By Liz ’20
The purpose of this project was to showcase a change in society starting in the 1920s through the then current year, 2018. It was originally shot on black and white film with a Canon but the photos in this are the higher quality edited versions shot on a Nikon and were edited in the most recent version of photoshop.
It opens with the 1920s with a flapper dress and pearls. This is meant to both showcase the flapper era, but also an ode to the modern fashion Coco Chanel and Elsa Schiaparelli truly created during this time period.
The 1930s photos are meant to show the divide within in America. Our economy was in shambles, but it was also the Golden Age of Hollywood. The pictures are also colored in Sepia which was inspired by the coloring of some of the most famous photos of the great depression.
For the 1940s I wanted to copy the “Rosie the Riveter” poster, but add a more feminine flair to it to encapsulate the fashion at the time, but also women in the workplace. The model wears a simple dress with a bandana pulling her back much like the iconic propaganda piece. She also wears red lipstick, which to me was the most important detail because Hitler apparently hated red, so American women started wearing it to rebel.
The 1950s photo is meant to encapsulate the American housewife. She stays at home, she wears her skirt, she cooks and cleans for the family. These pictures are simple because the life of women was simple. They weren’t partying like the 20s or working like the 40s. They were just stay-at-home as part of the all new nuclear family in an era of nuclear war.
The 1960s photos capture the hippie and free spirit vibe of the time. The model has flowers and peace signs on her face, flowers in her hair, and a tie-dye crop top. Personally, these portraits are my favorite of the essay.
The 1970s are where the “essay” starts to split into different subcultures of eras. One focuses on music with a Pink Floyd t-shirt and the other on common women’s fashion of the time with bootcut jeans and clog-type shoes. The lime coloring in the photos is meant to like actual color photographs and polaroids of the decade. This is the one if I could go back and change I would. I would probably have done something based off of Jackie from That 70s Show and something a bit more rock and roll.
The 1980s features 3 unique looks. The 80s were particularly cool because they were the easiest to make outfits for because modern pop culture has made items from them so popular again: particularly brands such as Champion and Adidas, as well as scrunchies. The first two looks might as well be modern. The challenge with these was of course timing the photos because I had to be in them as we were short on models.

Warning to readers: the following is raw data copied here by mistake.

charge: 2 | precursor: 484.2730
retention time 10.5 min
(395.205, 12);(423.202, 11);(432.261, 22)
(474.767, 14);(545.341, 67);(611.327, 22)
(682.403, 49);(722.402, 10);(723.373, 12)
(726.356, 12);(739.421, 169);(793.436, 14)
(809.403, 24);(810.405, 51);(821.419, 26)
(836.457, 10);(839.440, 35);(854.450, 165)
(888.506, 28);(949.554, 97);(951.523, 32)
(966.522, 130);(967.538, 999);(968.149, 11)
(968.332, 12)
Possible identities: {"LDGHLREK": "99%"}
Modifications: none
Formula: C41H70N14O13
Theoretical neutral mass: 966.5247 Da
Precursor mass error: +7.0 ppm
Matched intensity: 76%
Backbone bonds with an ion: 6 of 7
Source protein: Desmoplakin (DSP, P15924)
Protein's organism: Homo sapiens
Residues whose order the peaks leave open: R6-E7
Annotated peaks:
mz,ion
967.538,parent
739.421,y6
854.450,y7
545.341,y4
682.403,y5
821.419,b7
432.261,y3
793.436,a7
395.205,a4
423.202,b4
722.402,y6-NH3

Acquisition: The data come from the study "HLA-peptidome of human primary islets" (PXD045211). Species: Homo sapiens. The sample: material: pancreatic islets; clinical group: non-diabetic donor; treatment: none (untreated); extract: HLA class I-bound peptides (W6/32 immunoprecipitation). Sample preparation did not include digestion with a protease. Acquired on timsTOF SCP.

The 1990s also features 3 unique looks. The first one being grunge, the second one being an ode to my local city, and the third being the denim on denim trend. I felt like doing a grunge look was very important not only as a 90s alternative fan, but because it shaped pop culture. Flannels and Guitars defined the decade. The hockey jersey is mostly to represent a local feat: the penguins becoming back-to back Stanley Cup Champions in 1991 and 1992. The 90s were also when NHL jersey sales really began to pick up and become a part of fashion. The biggest challenge for this was trying to get everyone’s eyebrows to look thin as that was the supermodel trend, and unfortunately it did not work very well.
The 2000s once again features three unique looks. They were each based off of something pretty specific. The velvet dress outfit was based off of the outfit Kourtney Kardashian wore to Kim Kardashian’s playboy magazine gala. The striped sweater one is based off of emo icon, Pete Wentz, and the third was based off of juicy sweatsuits and “logomania”. These ones were by far the most fun to create because they’re ridiculous. Oversized Chanel sunglasses, a giant Louis Vuitton bucket, glossy lips, black eyeliner, sandals with tights. The 2000s were strange to say the least.
The final set of photos shows 2018 fashion. I wanted to do a play on the whole thing by showing what’s old is new again holding the original camera used to shoot this and a bag from the 1980s. Another one of the photos shows the models taking a selfie to show we have also progressed in photo technology.